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To understand transaction processing, it is crucial to appreciate the basic relationship between transactions and threads: transactions are thread-specific. That is, when a transaction is started, it is attached to a specific thread (technically, a transaction context object is created and associated with the current thread). From this point on (until the transaction ends), all of the activity in the thread occurs within this transaction scope. Conversely, activity in any other thread does not fall within this transaction's scope (although it might fall within the scope of some other transaction).

From this, we can draw a few simple conclusions:


Some advanced transaction manager implementations give you the freedom to detach and attach transaction contexts to and from threads at will. For example, this makes it possible to move a transaction context from one thread to another thread. In some cases it is also possible to attach a single transaction context to multiple threads.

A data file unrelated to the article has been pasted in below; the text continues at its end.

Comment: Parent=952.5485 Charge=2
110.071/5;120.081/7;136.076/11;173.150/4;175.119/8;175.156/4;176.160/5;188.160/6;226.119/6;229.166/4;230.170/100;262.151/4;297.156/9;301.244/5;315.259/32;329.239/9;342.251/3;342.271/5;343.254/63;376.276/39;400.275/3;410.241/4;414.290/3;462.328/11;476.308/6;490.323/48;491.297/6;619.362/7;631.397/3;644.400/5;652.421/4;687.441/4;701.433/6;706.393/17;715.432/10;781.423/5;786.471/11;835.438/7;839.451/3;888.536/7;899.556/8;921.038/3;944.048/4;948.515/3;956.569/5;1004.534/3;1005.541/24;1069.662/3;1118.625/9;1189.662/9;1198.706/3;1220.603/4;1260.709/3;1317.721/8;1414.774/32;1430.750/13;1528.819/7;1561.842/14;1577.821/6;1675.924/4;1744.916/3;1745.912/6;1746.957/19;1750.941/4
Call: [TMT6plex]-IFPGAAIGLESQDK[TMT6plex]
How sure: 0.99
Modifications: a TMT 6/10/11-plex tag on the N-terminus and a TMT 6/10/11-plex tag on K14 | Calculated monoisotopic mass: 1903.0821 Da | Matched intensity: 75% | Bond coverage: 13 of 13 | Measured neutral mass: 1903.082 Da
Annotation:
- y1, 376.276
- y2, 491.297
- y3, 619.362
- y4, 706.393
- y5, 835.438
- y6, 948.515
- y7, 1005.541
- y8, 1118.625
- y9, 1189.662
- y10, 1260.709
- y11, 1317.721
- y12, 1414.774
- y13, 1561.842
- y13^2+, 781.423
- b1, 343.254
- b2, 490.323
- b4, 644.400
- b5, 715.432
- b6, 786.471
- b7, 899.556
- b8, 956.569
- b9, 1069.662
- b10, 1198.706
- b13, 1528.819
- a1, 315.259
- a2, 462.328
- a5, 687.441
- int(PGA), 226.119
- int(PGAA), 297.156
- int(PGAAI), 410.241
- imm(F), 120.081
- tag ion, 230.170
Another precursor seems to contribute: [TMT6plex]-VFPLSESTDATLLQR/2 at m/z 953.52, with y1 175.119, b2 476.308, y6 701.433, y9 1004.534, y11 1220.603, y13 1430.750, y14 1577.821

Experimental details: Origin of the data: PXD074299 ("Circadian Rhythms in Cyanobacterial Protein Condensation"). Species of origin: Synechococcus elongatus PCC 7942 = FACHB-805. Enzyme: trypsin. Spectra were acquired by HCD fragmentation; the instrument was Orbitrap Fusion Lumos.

The X/Open XA standard describes a standardized interface for integrating resources with a transaction manager. If you want to manage a transaction that includes more than one resource, it is essential that the participating resources support the XA standard. Resources that support the XA standard expose a special object, the XA switch, which enables transaction managers (or TP monitors) to take control of their transactions. The XA standard supports both the 1-phase commit protocol and the 2-phase commit protocol.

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